Similarly, in 1920, U.S. Senate Resolution 359 heard testimony that included evidence of “[m]utilation, violation, torture, and death [which] have left their haunting memories in a hundred beautiful Armenian valleys, and the traveler in that region is seldom free from the evidence of this most colossal crime of all the ages.”
In her memoir, Ravished Armenia, Aurora Mardiganian described being raped and thrown into a harem (consistent with Islam’s rules of war). Unlike thousands of other Armenian girls who were discarded after being defiled, she managed to escape. In the city of Malatia, she saw 16 Christian girls crucified: “Each girl had been nailed alive upon her cross,” she wrote, “spikes through her feet and hands, only their hair blown by the wind, covered their bodies.” Such scenes were portrayed in the 1919 documentary film Auction of Souls, some of which is based on Mardiganian’s memoirs.
Whereas the genocide is largely acknowledged in the West, one of its primary if not fundamental causes is habitually overlooked: religion. The genocide is usually articulated through a singularly secular paradigm, one that factors only things that are intelligible from a secular, Western point of view—such as identity and gender politics, nationalism, and territorial disputes. Such an approach does little more than project modern Western perspectives onto vastly different civilizations and eras.
War, of course, is another factor that clouds the true face of the genocide. Because these atrocities mostly occurred during World War I, so the argument goes, they are ultimately a reflection of just that—war, in all its chaos and destruction, and nothing more. But as Winston Churchill, who described the massacres as an “administrative holocaust,” correctly observed, “The opportunity [WWI] presented itself for clearing Turkish soil of a Christian race.” Even Adolf Hitler had pointed out that “Turkey is taking advantage of the war in order to thoroughly liquidate its internal foes, i.e., the indigenous Christians, without being thereby disturbed by foreign intervention.”
It’s worth noting that little has changed; in the context of war in Iraq, Syria, and Libya, the first to be targeted for genocide have been Christians and other minorities.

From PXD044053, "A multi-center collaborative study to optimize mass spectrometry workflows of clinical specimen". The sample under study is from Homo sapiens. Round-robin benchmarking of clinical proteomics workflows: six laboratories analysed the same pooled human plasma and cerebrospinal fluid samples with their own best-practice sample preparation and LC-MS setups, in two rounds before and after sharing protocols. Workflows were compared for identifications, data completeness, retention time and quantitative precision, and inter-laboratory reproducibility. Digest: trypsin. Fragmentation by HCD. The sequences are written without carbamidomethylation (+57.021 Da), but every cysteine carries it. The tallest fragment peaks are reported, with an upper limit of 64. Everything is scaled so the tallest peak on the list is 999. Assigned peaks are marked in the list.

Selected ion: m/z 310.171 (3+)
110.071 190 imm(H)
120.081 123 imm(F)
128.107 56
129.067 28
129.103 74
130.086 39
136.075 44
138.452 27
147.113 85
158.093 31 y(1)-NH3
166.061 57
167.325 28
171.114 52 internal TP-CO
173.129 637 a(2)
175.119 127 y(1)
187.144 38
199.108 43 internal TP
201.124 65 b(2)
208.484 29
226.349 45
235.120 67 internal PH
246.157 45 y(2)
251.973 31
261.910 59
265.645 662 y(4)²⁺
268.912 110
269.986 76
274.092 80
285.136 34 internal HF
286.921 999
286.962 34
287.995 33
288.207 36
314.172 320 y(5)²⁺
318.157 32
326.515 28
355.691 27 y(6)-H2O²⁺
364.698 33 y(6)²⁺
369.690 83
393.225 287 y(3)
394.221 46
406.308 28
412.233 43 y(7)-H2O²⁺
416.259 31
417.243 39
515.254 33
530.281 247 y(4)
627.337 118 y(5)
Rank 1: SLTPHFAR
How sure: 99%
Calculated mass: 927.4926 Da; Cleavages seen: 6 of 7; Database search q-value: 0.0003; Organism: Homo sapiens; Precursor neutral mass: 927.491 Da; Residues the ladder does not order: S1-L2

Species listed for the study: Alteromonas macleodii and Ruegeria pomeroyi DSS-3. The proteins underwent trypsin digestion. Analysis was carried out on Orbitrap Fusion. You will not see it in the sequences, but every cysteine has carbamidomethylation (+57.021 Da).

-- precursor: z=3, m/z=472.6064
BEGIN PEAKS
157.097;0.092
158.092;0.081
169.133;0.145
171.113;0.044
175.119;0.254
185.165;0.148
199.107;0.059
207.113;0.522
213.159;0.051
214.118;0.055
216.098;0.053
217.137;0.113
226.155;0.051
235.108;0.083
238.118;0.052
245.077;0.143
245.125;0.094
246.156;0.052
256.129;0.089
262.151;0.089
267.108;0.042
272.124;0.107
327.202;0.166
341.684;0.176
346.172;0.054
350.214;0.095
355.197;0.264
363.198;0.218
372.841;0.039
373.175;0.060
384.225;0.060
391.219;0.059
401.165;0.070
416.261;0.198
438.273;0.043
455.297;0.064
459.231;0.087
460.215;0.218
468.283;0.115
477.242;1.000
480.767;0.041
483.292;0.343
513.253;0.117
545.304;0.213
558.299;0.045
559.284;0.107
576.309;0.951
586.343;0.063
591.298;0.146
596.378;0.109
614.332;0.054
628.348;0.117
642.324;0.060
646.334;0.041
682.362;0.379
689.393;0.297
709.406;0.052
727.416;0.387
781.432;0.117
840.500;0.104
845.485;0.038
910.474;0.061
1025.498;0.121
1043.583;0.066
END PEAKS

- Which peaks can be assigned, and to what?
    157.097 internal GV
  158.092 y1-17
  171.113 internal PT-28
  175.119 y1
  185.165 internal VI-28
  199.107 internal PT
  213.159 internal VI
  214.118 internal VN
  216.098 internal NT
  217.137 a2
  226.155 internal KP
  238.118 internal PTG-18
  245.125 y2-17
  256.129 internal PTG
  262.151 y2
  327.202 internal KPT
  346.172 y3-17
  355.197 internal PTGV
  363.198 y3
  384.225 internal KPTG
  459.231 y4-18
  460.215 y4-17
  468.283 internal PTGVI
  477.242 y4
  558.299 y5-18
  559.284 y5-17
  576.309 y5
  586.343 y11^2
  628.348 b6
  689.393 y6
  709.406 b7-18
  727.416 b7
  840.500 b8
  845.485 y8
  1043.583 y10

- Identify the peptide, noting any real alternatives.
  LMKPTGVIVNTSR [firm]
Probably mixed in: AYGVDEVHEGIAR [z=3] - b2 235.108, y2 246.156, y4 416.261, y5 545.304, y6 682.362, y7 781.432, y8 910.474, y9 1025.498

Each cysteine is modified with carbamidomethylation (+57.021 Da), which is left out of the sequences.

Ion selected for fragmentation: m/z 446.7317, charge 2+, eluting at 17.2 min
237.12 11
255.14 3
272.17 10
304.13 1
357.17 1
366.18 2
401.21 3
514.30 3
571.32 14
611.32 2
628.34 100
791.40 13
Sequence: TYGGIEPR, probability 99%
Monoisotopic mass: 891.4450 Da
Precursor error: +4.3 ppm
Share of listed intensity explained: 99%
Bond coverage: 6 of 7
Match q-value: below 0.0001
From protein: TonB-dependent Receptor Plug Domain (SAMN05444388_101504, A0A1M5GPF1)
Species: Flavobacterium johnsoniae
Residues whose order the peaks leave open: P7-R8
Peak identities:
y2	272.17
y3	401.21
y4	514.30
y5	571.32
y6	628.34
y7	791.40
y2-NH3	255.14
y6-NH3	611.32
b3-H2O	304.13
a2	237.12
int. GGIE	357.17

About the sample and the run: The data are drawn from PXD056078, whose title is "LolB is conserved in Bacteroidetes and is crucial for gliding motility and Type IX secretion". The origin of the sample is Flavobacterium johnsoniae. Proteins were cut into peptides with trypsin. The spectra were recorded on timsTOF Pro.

But even the most cited factor of the Armenian Genocide, “ethnic identity conflict,” while legitimate, must be understood in light of the fact that, historically, religion accounted more for a person’s identity than language or heritage. This is daily demonstrated throughout the Islamic world today, where Muslim governments and Muslim mobs persecute Christian minorities who share the same race, ethnicity, language, and culture; minorities who are indistinguishable from the majority—except, of course, for being non-Muslims, or “infidels.”
As one Armenian studies professor asks, “If it [the Armenian Genocide] was a feud between Turks and Armenians, what explains the genocide carried out by Turkey against the Christian Assyrians at the same time?” The same can be said about the Greeks. From a Turkish perspective, the primary thing Armenians, Assyrians, and Greeks had in common was that they were all Christian “infidels.”
According to a 2017 book, Year of the Sword: The Assyrian Christian Genocide, the “policy of ethnic cleansing was stirred up by pan-Islamism and religious fanaticism. Christians were considered infidels (kafir). The call to Jihad, decreed on 29 November 1914 and instigated and orchestrated for political ends, was part of the plan” to “combine and sweep over the lands of Christians and to exterminate them.” As with Armenians and Greeks, eyewitness accounts tell of the sadistic eye-gouging of Assyrians and the gang rape of their children on church altars. According to key documents, all this was part of “an Ottoman plan to exterminate Turkey’s Christians.”